Reply
    1. Prashant ReddyPrashant Reddy Post author

      Hi Madhulika,

      But in this case the regulator and the court allowed both parties to use the same INN without any distinction right – in which case they must have been convinced the products are similar enough to be presumed biosimilar, in which case why not allow them to refer to the innovator’s tradename.

      I understand your point that the process to make biologics is different from small molecules but I’m presuming all these biosimilar regulations, including the Indian ones, presume that a biosimilar comes pretty close to the original – or at least close enough to allow the clinicians substitute the innovator product with the biosimilar. Otherwise there is really no point in regulating these products is there?

      Regards,
      Prashant

      Reply
      1. Anonymous

        Hey Prashant,
        I believe the “biosimilar” version of trastuzumab was approved in India using an ad-hoc abbreviated pathway which is usually followed for small molecules (only phase III trials). I dont think the biosimilars were in accordance with the Guidelines issued in 2012.
        Regards,
        Madhulika

        Reply
      2. Madhulika VishwanathanMadhulika Vishwanathan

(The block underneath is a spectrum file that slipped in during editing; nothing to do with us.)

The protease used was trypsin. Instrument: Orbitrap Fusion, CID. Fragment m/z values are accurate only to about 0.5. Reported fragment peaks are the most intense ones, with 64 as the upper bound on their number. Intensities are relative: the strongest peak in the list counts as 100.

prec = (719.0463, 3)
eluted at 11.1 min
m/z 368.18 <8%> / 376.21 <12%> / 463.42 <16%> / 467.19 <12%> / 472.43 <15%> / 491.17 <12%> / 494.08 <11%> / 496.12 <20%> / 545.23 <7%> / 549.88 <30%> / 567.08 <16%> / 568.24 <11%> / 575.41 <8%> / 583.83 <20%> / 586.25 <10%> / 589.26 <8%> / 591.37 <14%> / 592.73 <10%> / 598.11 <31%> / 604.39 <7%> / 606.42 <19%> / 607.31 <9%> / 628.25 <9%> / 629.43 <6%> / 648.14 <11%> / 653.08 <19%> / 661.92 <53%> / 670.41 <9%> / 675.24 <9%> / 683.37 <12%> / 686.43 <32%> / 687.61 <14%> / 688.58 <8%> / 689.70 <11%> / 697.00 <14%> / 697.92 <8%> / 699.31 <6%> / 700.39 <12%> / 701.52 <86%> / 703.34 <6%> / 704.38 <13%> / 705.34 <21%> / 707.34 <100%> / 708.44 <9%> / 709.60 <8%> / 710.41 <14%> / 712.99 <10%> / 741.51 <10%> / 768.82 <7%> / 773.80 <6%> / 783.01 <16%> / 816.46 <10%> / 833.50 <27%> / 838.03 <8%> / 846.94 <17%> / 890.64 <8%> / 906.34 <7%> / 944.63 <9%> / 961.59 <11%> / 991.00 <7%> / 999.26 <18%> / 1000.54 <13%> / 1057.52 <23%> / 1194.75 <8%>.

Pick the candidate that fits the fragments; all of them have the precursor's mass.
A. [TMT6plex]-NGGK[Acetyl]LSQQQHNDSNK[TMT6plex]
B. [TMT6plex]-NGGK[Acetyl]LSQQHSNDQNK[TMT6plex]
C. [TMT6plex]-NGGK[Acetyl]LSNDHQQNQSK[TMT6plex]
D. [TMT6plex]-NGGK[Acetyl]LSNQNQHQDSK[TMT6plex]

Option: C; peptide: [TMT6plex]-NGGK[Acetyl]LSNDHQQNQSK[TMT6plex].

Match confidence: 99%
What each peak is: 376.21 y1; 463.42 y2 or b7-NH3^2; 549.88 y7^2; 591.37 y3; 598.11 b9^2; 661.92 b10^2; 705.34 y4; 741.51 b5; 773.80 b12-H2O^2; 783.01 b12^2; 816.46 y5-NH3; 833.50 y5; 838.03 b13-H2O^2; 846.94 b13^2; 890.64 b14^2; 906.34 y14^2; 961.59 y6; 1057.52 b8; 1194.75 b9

Hey Prashant,
        The biosimilar version of trastuzumab was approved using an ad-hoc abbreviated pathway that is used to approve small molecule drugs (only phase III trials). They were not in accordance with the guidelines released by CDSCO in 2012.

        Reply
        1. Prashant ReddyPrashant Reddy

          Hi Madhulika,

          That’s troubling information – if its true then Biocon-Mylan should have been stopped from using even the INN trastuzumab.

          Regards,
          Prashant

          Reply
          1. Madhulika VishwanathanMadhulika Vishwanathan

            Hey Prashant,

            It all boils down to the differences between biologics and small molecules. This WHO document sums it up perfectly “‘It is recognised that biosimilar ’ is a regulatory and legal term and is distinct from the INN assignment process for biological substances.”
            “In the opinion of the US FDA, interchangeability and traceability do not fall under the remit of the INN Committee , but rather are issues for the regulatory
            authority, industry and other pertinent health authorities within the country. Regulatory mechanisms should be in place to prevent inappropriate and potentially dangerous substitutions of biological medicines”

            Link to the WHO document: http://www.who.int/medicines/services/inn/BQ_FP_meeting_final.pdf

            In my opinion, same INN does not necessarily mean that the biosimilar is interchangeable- but claims to similarity might encourage automatic substitution.

            This article lends further perspective, http://scroll.in/article/754277/a-new-class-of-drugs-is-here-but-india-is-dangerously-inept-at-dealing-with-them

            Regards,
            Madhulika

        2. ZRS

          Dear Madhulika:

          It would be fair to assume that whatever trial/ approval related tests that Biocon did were initiated prior to 2012 since the Order notes that approvals came through in 2013. So, you mean to say that every biosimilar approved from 2000 through 2012 is therefore suspect?

          Reply
          1. Madhulika VishwanathanMadhulika Vishwanathan

            Dear ZRS,